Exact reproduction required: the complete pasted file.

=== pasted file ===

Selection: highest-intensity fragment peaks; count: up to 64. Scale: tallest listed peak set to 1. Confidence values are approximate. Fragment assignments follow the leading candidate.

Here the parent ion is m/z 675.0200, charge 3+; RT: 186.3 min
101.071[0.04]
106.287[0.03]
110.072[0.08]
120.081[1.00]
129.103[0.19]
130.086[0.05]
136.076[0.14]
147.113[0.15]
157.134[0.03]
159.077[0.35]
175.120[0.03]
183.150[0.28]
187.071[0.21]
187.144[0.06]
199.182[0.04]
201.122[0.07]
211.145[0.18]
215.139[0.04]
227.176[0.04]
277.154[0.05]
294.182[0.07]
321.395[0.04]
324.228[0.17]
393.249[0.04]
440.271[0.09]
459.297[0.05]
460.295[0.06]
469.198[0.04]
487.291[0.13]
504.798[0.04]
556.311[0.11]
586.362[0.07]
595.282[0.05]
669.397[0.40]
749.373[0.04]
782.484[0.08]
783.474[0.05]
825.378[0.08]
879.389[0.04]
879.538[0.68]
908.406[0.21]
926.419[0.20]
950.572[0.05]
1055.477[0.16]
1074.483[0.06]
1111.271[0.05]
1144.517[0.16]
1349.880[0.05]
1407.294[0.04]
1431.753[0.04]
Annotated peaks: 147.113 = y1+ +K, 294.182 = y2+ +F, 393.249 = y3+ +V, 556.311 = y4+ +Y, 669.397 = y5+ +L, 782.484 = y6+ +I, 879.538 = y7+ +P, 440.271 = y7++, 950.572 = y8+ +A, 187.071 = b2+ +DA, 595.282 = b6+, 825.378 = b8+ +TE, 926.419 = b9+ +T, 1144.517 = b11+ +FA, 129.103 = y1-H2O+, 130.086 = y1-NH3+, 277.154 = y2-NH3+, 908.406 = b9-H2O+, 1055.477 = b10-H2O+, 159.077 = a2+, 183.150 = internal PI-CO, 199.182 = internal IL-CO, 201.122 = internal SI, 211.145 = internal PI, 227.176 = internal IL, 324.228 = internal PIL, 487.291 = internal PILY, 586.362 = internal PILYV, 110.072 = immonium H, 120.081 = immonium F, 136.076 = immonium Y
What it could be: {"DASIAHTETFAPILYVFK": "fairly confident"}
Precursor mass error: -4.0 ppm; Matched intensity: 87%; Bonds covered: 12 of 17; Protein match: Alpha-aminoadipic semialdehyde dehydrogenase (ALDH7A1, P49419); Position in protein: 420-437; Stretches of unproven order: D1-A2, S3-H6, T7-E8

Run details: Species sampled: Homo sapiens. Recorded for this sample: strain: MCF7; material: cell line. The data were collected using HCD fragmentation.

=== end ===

Selection: highest-intensity fragment peaks; count: up to 64. Scale: tallest listed peak set to 1. Confidence values are approximate. Fragment assignments follow the leading candidate.

Here the parent ion is m/z 675.0200, charge 3+; RT: 186.3 min
101.071[0.04]
106.287[0.03]
110.072[0.08]
120.081[1.00]
129.103[0.19]
130.086[0.05]
136.076[0.14]
147.113[0.15]
157.134[0.03]
159.077[0.35]
175.120[0.03]
183.150[0.28]
187.071[0.21]
187.144[0.06]
199.182[0.04]
201.122[0.07]
211.145[0.18]
215.139[0.04]
227.176[0.04]
277.154[0.05]
294.182[0.07]
321.395[0.04]
324.228[0.17]
393.249[0.04]
440.271[0.09]
459.297[0.05]
460.295[0.06]
469.198[0.04]
487.291[0.13]
504.798[0.04]
556.311[0.11]
586.362[0.07]
595.282[0.05]
669.397[0.40]
749.373[0.04]
782.484[0.08]
783.474[0.05]
825.378[0.08]
879.389[0.04]
879.538[0.68]
908.406[0.21]
926.419[0.20]
950.572[0.05]
1055.477[0.16]
1074.483[0.06]
1111.271[0.05]
1144.517[0.16]
1349.880[0.05]
1407.294[0.04]
1431.753[0.04]
Annotated peaks: 147.113 = y1+ +K, 294.182 = y2+ +F, 393.249 = y3+ +V, 556.311 = y4+ +Y, 669.397 = y5+ +L, 782.484 = y6+ +I, 879.538 = y7+ +P, 440.271 = y7++, 950.572 = y8+ +A, 187.071 = b2+ +DA, 595.282 = b6+, 825.378 = b8+ +TE, 926.419 = b9+ +T, 1144.517 = b11+ +FA, 129.103 = y1-H2O+, 130.086 = y1-NH3+, 277.154 = y2-NH3+, 908.406 = b9-H2O+, 1055.477 = b10-H2O+, 159.077 = a2+, 183.150 = internal PI-CO, 199.182 = internal IL-CO, 201.122 = internal SI, 211.145 = internal PI, 227.176 = internal IL, 324.228 = internal PIL, 487.291 = internal PILY, 586.362 = internal PILYV, 110.072 = immonium H, 120.081 = immonium F, 136.076 = immonium Y
What it could be: {"DASIAHTETFAPILYVFK": "fairly confident"}
Precursor mass error: -4.0 ppm; Matched intensity: 87%; Bonds covered: 12 of 17; Protein match: Alpha-aminoadipic semialdehyde dehydrogenase (ALDH7A1, P49419); Position in protein: 420-437; Stretches of unproven order: D1-A2, S3-H6, T7-E8

Run details: Species sampled: Homo sapiens. Recorded for this sample: strain: MCF7; material: cell line. The data were collected using HCD fragmentation.